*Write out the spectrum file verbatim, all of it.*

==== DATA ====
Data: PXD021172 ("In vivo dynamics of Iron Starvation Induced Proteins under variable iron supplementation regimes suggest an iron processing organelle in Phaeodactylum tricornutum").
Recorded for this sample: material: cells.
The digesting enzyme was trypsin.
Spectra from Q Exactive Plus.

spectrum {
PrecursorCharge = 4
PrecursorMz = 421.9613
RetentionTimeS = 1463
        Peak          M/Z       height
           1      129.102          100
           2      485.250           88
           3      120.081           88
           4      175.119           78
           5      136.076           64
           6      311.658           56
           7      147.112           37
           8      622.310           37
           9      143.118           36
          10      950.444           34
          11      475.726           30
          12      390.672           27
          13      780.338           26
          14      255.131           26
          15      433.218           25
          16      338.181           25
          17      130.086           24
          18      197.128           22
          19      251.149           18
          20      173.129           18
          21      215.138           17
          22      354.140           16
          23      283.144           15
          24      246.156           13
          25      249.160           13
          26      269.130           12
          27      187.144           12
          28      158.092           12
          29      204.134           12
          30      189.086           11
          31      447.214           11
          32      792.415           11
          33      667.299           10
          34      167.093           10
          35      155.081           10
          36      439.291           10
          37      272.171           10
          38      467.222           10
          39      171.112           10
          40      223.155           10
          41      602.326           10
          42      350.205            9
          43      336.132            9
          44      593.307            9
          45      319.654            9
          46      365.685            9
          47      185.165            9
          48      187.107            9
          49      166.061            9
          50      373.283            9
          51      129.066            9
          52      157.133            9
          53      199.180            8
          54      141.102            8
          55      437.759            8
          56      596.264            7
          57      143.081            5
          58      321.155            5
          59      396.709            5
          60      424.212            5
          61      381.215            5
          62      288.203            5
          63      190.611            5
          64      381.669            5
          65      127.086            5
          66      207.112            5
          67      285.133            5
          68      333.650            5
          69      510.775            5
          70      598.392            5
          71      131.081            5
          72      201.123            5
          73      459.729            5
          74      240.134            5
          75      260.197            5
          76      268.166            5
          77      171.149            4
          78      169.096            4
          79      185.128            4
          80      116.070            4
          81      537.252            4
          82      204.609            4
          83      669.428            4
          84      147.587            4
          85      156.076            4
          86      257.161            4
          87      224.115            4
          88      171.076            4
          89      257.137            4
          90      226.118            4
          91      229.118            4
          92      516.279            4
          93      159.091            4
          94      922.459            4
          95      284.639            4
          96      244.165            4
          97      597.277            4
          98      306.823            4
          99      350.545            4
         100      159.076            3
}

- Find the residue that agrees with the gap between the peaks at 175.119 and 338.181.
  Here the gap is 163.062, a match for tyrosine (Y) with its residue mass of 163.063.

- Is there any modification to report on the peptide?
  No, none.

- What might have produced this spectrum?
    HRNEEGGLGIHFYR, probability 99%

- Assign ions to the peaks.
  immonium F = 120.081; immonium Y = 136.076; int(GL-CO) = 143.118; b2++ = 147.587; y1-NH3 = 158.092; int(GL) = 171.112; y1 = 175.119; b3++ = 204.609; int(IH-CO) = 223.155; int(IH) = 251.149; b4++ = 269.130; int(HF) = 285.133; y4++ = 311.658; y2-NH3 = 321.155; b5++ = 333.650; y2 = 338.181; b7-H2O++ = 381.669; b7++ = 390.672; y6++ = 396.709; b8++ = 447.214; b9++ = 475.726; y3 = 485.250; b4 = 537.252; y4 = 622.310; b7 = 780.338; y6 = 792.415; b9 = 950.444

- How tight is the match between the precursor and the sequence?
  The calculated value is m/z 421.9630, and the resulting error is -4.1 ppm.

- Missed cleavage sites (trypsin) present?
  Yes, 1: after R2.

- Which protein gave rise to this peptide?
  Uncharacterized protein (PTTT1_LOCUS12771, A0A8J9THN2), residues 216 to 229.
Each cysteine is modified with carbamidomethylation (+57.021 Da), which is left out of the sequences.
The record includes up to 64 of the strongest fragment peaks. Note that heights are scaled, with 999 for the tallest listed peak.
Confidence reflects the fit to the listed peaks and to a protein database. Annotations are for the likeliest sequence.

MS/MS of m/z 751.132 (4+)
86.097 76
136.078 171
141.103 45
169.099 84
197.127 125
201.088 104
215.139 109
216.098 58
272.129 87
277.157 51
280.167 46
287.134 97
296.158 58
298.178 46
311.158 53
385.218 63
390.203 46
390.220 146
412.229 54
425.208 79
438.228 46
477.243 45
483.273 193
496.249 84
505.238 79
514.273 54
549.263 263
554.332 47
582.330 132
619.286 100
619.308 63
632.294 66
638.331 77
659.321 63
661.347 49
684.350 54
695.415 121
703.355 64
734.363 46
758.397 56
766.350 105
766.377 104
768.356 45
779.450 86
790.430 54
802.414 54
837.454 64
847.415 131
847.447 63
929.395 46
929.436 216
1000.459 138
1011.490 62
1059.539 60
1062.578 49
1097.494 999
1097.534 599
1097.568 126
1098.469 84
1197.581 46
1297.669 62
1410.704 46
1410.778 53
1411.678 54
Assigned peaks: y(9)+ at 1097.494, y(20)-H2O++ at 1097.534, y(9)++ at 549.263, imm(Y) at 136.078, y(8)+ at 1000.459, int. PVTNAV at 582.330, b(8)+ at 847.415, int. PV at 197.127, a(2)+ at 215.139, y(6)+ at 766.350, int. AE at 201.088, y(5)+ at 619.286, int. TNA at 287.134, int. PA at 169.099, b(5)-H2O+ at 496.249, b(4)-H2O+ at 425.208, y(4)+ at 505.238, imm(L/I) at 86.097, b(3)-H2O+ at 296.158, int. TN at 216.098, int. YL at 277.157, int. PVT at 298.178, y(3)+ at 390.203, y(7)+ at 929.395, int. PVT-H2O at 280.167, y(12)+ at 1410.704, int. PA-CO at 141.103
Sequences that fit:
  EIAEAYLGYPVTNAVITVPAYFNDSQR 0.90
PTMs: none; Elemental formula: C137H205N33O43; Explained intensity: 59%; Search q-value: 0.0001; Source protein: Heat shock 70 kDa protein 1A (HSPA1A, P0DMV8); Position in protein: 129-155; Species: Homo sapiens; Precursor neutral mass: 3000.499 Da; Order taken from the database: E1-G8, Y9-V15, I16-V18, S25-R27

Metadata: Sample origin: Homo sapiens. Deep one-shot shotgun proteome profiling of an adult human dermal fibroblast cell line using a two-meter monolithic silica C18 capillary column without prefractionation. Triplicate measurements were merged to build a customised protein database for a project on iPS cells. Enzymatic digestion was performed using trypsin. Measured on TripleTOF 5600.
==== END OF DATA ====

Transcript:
Data: PXD021172 ("In vivo dynamics of Iron Starvation Induced Proteins under variable iron supplementation regimes suggest an iron processing organelle in Phaeodactylum tricornutum").
Recorded for this sample: material: cells.
The digesting enzyme was trypsin.
Spectra from Q Exactive Plus.

spectrum {
PrecursorCharge = 4
PrecursorMz = 421.9613
RetentionTimeS = 1463
        Peak          M/Z       height
           1      129.102          100
           2      485.250           88
           3      120.081           88
           4      175.119           78
           5      136.076           64
           6      311.658           56
           7      147.112           37
           8      622.310           37
           9      143.118           36
          10      950.444           34
          11      475.726           30
          12      390.672           27
          13      780.338           26
          14      255.131           26
          15      433.218           25
          16      338.181           25
          17      130.086           24
          18      197.128           22
          19      251.149           18
          20      173.129           18
          21      215.138           17
          22      354.140           16
          23      283.144           15
          24      246.156           13
          25      249.160           13
          26      269.130           12
          27      187.144           12
          28      158.092           12
          29      204.134           12
          30      189.086           11
          31      447.214           11
          32      792.415           11
          33      667.299           10
          34      167.093           10
          35      155.081           10
          36      439.291           10
          37      272.171           10
          38      467.222           10
          39      171.112           10
          40      223.155           10
          41      602.326           10
          42      350.205            9
          43      336.132            9
          44      593.307            9
          45      319.654            9
          46      365.685            9
          47      185.165            9
          48      187.107            9
          49      166.061            9
          50      373.283            9
          51      129.066            9
          52      157.133            9
          53      199.180            8
          54      141.102            8
          55      437.759            8
          56      596.264            7
          57      143.081            5
          58      321.155            5
          59      396.709            5
          60      424.212            5
          61      381.215            5
          62      288.203            5
          63      190.611            5
          64      381.669            5
          65      127.086            5
          66      207.112            5
          67      285.133            5
          68      333.650            5
          69      510.775            5
          70      598.392            5
          71      131.081            5
          72      201.123            5
          73      459.729            5
          74      240.134            5
          75      260.197            5
          76      268.166            5
          77      171.149            4
          78      169.096            4
          79      185.128            4
          80      116.070            4
          81      537.252            4
          82      204.609            4
          83      669.428            4
          84      147.587            4
          85      156.076            4
          86      257.161            4
          87      224.115            4
          88      171.076            4
          89      257.137            4
          90      226.118            4
          91      229.118            4
          92      516.279            4
          93      159.091            4
          94      922.459            4
          95      284.639            4
          96      244.165            4
          97      597.277            4
          98      306.823            4
          99      350.545            4
         100      159.076            3
}

- Find the residue that agrees with the gap between the peaks at 175.119 and 338.181.
  Here the gap is 163.062, a match for tyrosine (Y) with its residue mass of 163.063.

- Is there any modification to report on the peptide?
  No, none.

- What might have produced this spectrum?
    HRNEEGGLGIHFYR, probability 99%

- Assign ions to the peaks.
  immonium F = 120.081; immonium Y = 136.076; int(GL-CO) = 143.118; b2++ = 147.587; y1-NH3 = 158.092; int(GL) = 171.112; y1 = 175.119; b3++ = 204.609; int(IH-CO) = 223.155; int(IH) = 251.149; b4++ = 269.130; int(HF) = 285.133; y4++ = 311.658; y2-NH3 = 321.155; b5++ = 333.650; y2 = 338.181; b7-H2O++ = 381.669; b7++ = 390.672; y6++ = 396.709; b8++ = 447.214; b9++ = 475.726; y3 = 485.250; b4 = 537.252; y4 = 622.310; b7 = 780.338; y6 = 792.415; b9 = 950.444

- How tight is the match between the precursor and the sequence?
  The calculated value is m/z 421.9630, and the resulting error is -4.1 ppm.

- Missed cleavage sites (trypsin) present?
  Yes, 1: after R2.

- Which protein gave rise to this peptide?
  Uncharacterized protein (PTTT1_LOCUS12771, A0A8J9THN2), residues 216 to 229.
Each cysteine is modified with carbamidomethylation (+57.021 Da), which is left out of the sequences.
The record includes up to 64 of the strongest fragment peaks. Note that heights are scaled, with 999 for the tallest listed peak.
Confidence reflects the fit to the listed peaks and to a protein database. Annotations are for the likeliest sequence.

MS/MS of m/z 751.132 (4+)
86.097 76
136.078 171
141.103 45
169.099 84
197.127 125
201.088 104
215.139 109
216.098 58
272.129 87
277.157 51
280.167 46
287.134 97
296.158 58
298.178 46
311.158 53
385.218 63
390.203 46
390.220 146
412.229 54
425.208 79
438.228 46
477.243 45
483.273 193
496.249 84
505.238 79
514.273 54
549.263 263
554.332 47
582.330 132
619.286 100
619.308 63
632.294 66
638.331 77
659.321 63
661.347 49
684.350 54
695.415 121
703.355 64
734.363 46
758.397 56
766.350 105
766.377 104
768.356 45
779.450 86
790.430 54
802.414 54
837.454 64
847.415 131
847.447 63
929.395 46
929.436 216
1000.459 138
1011.490 62
1059.539 60
1062.578 49
1097.494 999
1097.534 599
1097.568 126
1098.469 84
1197.581 46
1297.669 62
1410.704 46
1410.778 53
1411.678 54
Assigned peaks: y(9)+ at 1097.494, y(20)-H2O++ at 1097.534, y(9)++ at 549.263, imm(Y) at 136.078, y(8)+ at 1000.459, int. PVTNAV at 582.330, b(8)+ at 847.415, int. PV at 197.127, a(2)+ at 215.139, y(6)+ at 766.350, int. AE at 201.088, y(5)+ at 619.286, int. TNA at 287.134, int. PA at 169.099, b(5)-H2O+ at 496.249, b(4)-H2O+ at 425.208, y(4)+ at 505.238, imm(L/I) at 86.097, b(3)-H2O+ at 296.158, int. TN at 216.098, int. YL at 277.157, int. PVT at 298.178, y(3)+ at 390.203, y(7)+ at 929.395, int. PVT-H2O at 280.167, y(12)+ at 1410.704, int. PA-CO at 141.103
Sequences that fit:
  EIAEAYLGYPVTNAVITVPAYFNDSQR 0.90
PTMs: none; Elemental formula: C137H205N33O43; Explained intensity: 59%; Search q-value: 0.0001; Source protein: Heat shock 70 kDa protein 1A (HSPA1A, P0DMV8); Position in protein: 129-155; Species: Homo sapiens; Precursor neutral mass: 3000.499 Da; Order taken from the database: E1-G8, Y9-V15, I16-V18, S25-R27

Metadata: Sample origin: Homo sapiens. Deep one-shot shotgun proteome profiling of an adult human dermal fibroblast cell line using a two-meter monolithic silica C18 capillary column without prefractionation. Triplicate measurements were merged to build a customised protein database for a project on iPS cells. Enzymatic digestion was performed using trypsin. Measured on TripleTOF 5600.